The one benefit of this plugin is that it includes everything all in one place, up to and including audience tracking via the Twitter audience pixel. On the other hand, the customization options and flexibility is questionable at best. It’s not a very well-reviewed or well-used plugin. The social sharing buttons pale in comparison to pretty much any other social sharing suite out there. I generally wouldn’t recommend it if you have access to a developer that can add something more customized to your site instead.
2. Embedding Individual Tweets
There are two ways to embed a specific tweet in your website. The first is what a lot of sites use these days; simply take a screenshot, crop out the tweet, and post it as an image. This is valuable because it doesn’t allow the tweet to disappear if it is deleted or protected. You tend to see this a lot when someone is recording controversy; any tweet that could be damaging or might be removed is saved in image form.
Of course, there’s always the risk that people won’t believe you when you post such a tweet, particularly if the original has been removed. It’s easy enough to edit images, after all. If you do choose to do the image route, I recommend posting a link to the source, so that people can check it for themselves or use the Wayback Machine or Google’s Cache to check if the tweet has been removed.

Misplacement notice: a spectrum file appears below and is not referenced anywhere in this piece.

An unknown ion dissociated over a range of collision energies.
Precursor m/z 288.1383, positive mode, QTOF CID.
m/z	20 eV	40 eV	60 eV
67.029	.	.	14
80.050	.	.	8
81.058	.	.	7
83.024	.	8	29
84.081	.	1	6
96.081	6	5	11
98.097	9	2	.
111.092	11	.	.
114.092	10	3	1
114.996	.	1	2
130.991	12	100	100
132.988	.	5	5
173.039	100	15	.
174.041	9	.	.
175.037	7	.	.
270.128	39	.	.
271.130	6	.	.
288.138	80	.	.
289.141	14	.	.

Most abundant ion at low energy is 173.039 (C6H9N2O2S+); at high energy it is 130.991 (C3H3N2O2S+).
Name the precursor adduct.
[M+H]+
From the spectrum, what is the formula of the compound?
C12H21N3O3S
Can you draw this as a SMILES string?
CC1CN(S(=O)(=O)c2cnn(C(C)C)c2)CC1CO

The other way you can embed a singular tweet is to, well, actually embed the tweet itself. Twitter offers this functionality natively, you don’t need to install a plugin or anything to do it. You can even post it within a WordPress post without needing to use a plugin or workaround.
All you have to do to embed a tweet is visit the tweet itself. At the bottom of every tweet is a […] icon. Click it, and one of the menus that appears is the Embed Tweet menu. Click that, and you’re given options to customize the appearance of the tweet you’re embedding. You can include or hide media, and you can include or hide parents to the tweet if the tweet is a reply. You’re given code you can then paste into the submit box of a blog post or anywhere else that can parse HTML without issues.
You can read more about the whole thing works, as well as what happens if a tweet you embed is deleted or protected, over in Twitter’s dev section.
What is the ideal usage for embedding single tweets? I like to use them as examples for when I’m quoting someone. Write one of those “top 20 times brands have killed it on Twitter” articles and embed the tweets. You don’t need full feeds, you can settle for just individual tweets.
This is also a way you can showcase important replies or commentary on your tweets that inspires you. If you write an article, link to it on Twitter, and someone asks a good question about it, you can then write another post with that question tweet embedded as a “this question was asked, so now I’m answering.”
That’s pretty much it as far as the official Twitter widgets and embeds go, but there are other options you can use if you want to use a third party tool to create some functionality you don’t get normally. Here are a few of those options for your consideration.
3. Click To Tweet
This is an option you’ve probably seen on a few sites around the web, though it tends to be used more for marketers than for other genres of content. I haven’t seen it on many news sites or entertainment sites, for example. These sites tend to be content with just a social sharing button.